The Good of Small Things

October 28th, 2010

It’s been cold but clear the past few days and the boys and I have gone into the woods where the pond is suddenly populated by the twenty-odd ducks that winter there. There are mushrooms sprouting everywhere, and the Boychen still calls out “Hey! Look, Memli!” (although he can now pronounce “mushrooms” in English and “Schwemli” in Swiss, he still calls them Memli) as though he’d never seen one before.

The Boychen. How to describe this boy who still cries out “Memli!” a dozen times a day, each one something new to be exclaimed over and enjoyed? This boy who, if I turn my back, will be half-way to the road on his tricycle, speeding off towards the Quartier and the world beyond it. This boy with a soul like a shiny new penny, who is growing up too fast, who wants wants wants life.

My little boy, who will not tolerate being called a little boy, who is learning to skate like his big brother and who says, literally, exactly, “That’s what happens by skating, it doesn’t matter” when he falls down. This boy who is going to be as good on skates as his older brother sooner than I care to think about and who is going to leave all of us is his wake. His shiny, glittery wake. Riding down the street towards the Quartier, and the big world beyond it, and hardly remembering to wave good-bye.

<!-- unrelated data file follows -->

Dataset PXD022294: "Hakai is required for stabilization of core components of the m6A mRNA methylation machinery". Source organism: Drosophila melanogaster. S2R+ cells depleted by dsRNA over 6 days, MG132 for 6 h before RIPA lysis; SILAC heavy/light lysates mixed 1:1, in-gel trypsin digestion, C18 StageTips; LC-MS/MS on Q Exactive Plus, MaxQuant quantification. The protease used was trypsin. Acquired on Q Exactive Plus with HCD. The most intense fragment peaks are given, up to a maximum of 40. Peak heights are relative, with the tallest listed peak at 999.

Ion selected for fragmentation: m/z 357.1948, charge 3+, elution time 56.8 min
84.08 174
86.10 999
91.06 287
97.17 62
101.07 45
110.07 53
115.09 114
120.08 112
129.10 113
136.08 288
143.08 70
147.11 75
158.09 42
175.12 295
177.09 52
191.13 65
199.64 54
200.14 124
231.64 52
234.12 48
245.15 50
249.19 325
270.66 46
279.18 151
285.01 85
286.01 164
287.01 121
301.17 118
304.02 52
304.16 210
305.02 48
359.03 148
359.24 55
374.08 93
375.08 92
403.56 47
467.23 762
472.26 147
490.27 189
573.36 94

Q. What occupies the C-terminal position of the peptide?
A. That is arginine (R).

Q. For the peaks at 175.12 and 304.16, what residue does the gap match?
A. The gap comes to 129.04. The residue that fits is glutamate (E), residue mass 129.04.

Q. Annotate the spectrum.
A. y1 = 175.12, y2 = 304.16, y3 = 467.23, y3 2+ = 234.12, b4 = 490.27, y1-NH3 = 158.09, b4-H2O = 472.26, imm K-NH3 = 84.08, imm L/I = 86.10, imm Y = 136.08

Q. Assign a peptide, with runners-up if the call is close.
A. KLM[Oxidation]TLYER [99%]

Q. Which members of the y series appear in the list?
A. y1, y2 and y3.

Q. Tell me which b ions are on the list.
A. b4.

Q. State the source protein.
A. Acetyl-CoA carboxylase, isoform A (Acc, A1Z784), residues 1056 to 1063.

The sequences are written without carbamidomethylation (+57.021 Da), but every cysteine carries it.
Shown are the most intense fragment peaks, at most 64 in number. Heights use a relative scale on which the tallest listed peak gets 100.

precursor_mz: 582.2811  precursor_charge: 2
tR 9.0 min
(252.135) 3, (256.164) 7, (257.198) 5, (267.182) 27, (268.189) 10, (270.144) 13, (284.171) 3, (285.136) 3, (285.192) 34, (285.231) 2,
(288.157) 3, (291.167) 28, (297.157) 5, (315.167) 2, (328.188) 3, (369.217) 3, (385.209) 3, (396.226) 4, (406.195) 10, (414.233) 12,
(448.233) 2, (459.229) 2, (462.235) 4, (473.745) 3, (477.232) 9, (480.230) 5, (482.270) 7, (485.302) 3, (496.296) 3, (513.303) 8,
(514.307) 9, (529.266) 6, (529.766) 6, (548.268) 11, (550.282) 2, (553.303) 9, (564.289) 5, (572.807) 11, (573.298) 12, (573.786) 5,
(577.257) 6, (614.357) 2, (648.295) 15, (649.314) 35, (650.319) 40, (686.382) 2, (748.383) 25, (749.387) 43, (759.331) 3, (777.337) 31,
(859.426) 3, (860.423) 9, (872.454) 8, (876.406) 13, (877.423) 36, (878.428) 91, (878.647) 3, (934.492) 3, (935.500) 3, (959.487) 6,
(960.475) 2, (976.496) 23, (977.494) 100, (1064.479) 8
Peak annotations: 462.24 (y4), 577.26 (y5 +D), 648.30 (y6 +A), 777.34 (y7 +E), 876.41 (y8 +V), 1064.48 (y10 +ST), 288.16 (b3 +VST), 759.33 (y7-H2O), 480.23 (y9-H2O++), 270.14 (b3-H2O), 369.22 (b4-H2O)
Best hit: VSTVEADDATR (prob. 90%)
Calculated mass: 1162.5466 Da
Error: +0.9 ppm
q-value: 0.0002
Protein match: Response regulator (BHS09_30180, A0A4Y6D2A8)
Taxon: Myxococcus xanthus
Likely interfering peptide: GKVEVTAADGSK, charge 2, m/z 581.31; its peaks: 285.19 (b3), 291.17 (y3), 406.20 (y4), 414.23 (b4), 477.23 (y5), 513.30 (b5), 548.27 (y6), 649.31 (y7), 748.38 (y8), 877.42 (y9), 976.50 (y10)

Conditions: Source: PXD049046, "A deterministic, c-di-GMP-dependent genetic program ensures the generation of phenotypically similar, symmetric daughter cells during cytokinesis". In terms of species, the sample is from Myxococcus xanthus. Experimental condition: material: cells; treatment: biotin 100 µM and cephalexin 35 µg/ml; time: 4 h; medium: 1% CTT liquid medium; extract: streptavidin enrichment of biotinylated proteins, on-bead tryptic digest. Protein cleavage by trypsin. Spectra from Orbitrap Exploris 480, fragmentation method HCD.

3 Responses to “The Good of Small Things”

  1. kristen on October 28, 2010 12:36 pm


  2. Cory Q (funkomatic) on October 28, 2010 3:14 pm

    This post makes me tear up a bit as I think of my own kiddo (21 months old now) gorwing and learning and chaning so fast.

    I think young children don’t wave goodbye because they don’t think of their adventures as leaving. Parents will always be right behind them, right? Well, we hope to be, anyway.

  3. Jennifer on October 30, 2010 3:52 pm

    When Small Boy was about 18 months we stopped nursing and I still remember the LC telling me that every milestone for them is a letting go for the parents; all of their achievements are little goodbyes for us. For them it’s just full steam ahead, as it should be…but for me, especially because I know the Boychen is my last child, all a little bittersweet.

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